Crowds gathered on the forecourt of Canberra's Parliament House on Saturday to mark the passing of the Duke of Edinburgh, Prince Philip, as the Australian Federation Guard fired a 41-gun salute in his memory.
Honouring the British tradition, the Australian Defence Force fired 41 rounds from six Howitzer Ceremonial Guns pointed out towards the Australian War Memorial, with each round fired at 10 second intervals.
Comprised of members from the Royal Australian Navy, Australian Army and Royal Australian Air Force, the tri-service ceremonial unit paid tribute to the royal family alongside Commonwealth countries around the world.
Defence spokesman Darren McLeod said the royal family has strong linkages with the Defence Force which was proud to play its part in marking the occasion.
"His Royal Highness The Duke of Edinburgh is an admiral of the fleet a marshall of the Australian Army and an air-marshal of the Royal Australian Air Force," he said.
"There are strong ties between the Duke and the ADF."
Australian Air Force member Skye Padman was in the crowd with her parents Lorraine and Robert Padman.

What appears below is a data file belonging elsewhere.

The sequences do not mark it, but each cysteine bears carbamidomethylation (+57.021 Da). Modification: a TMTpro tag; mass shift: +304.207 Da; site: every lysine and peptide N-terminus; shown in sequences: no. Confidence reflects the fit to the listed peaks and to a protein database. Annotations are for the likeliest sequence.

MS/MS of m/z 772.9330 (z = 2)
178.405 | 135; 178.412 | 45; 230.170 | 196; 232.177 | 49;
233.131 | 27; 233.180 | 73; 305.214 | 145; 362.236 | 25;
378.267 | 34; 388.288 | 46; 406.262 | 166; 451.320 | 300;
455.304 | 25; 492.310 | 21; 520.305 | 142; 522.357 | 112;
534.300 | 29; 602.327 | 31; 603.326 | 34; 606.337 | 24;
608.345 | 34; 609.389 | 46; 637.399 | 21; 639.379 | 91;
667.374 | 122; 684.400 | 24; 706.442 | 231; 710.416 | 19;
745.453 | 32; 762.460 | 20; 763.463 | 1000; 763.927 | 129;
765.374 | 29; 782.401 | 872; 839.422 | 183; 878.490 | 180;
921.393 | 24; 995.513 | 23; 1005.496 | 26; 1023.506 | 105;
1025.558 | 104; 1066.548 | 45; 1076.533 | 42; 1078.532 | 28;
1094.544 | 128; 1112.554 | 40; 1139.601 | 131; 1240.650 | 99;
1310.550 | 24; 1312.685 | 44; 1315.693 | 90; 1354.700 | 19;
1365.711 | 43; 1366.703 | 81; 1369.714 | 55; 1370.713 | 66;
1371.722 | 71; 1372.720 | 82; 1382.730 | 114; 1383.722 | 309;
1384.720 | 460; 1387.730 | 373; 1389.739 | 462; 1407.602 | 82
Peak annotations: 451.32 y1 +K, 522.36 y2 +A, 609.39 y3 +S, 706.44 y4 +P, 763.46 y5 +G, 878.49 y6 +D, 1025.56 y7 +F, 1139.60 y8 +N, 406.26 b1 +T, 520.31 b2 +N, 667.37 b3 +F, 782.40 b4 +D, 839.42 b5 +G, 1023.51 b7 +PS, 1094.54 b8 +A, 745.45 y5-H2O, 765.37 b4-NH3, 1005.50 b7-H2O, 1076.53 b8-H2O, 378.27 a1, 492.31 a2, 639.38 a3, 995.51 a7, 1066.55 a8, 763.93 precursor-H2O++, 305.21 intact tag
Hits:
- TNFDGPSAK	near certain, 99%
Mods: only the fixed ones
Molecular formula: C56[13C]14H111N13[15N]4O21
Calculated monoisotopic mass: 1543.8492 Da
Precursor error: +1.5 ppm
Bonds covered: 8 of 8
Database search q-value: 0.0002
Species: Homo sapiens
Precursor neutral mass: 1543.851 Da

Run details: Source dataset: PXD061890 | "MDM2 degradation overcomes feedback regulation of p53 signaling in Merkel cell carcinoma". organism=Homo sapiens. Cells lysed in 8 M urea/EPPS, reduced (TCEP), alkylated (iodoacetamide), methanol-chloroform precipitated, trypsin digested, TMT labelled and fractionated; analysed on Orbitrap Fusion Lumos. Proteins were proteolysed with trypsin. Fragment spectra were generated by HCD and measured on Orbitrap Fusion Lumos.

With a brother in the Army, Ms Padman said it was absolutely a day of mourning for their military family.
"We signed on the dotted line to serve the queen and country," she said.
He was the fire cracker that really started change inside the royal family.Bronwyn Huntley
Mrs Padman said Prince Philip was an amazing man in the support he provided the Queen and it was quite an emotional experience bidding him farewell.
"I think he was really loved by Australians because he had that really fun personality, he was a bit like us," she said.
Mrs and Mr Padman had been in London in 2012 to mark the 60th anniversary of the accession of the Queen and in Tasmania when Princess Diana and Prince Charles visited in 1983.
"We used to camp out overnight in London in the mall there to get the best position to see the Queen in the parade next day," Mr Padman said.
"She has dedicated her life to the Commonwealth," Mrs Padman said.
Bronwyn Huntley came out to watch the ceremony with her children Callum and Catalina Huntley, as well as her dad Bruce Halls.
The Rivett resident said April 10 would be a date to remember, for followers and non-followers of the royals alike.
"It's one of those moments where you want to be able to say 'I was there and I was part of the atmosphere'," Ms Huntley said.
"Everyone is here for the same reason.
"He was a dedicated public servant, he was one of those characters that was criticised on numerous occasions, but he was the fire cracker that really started change inside the royal family."
Mr Halls, 73, was in Melbourne when the Duke and Her Majesty visited in 1954, one of the million people who lined the road from Essendon airport to Government House.
The pair agreed this could be a period of change for the royals with an expectation the Queen could soon step down.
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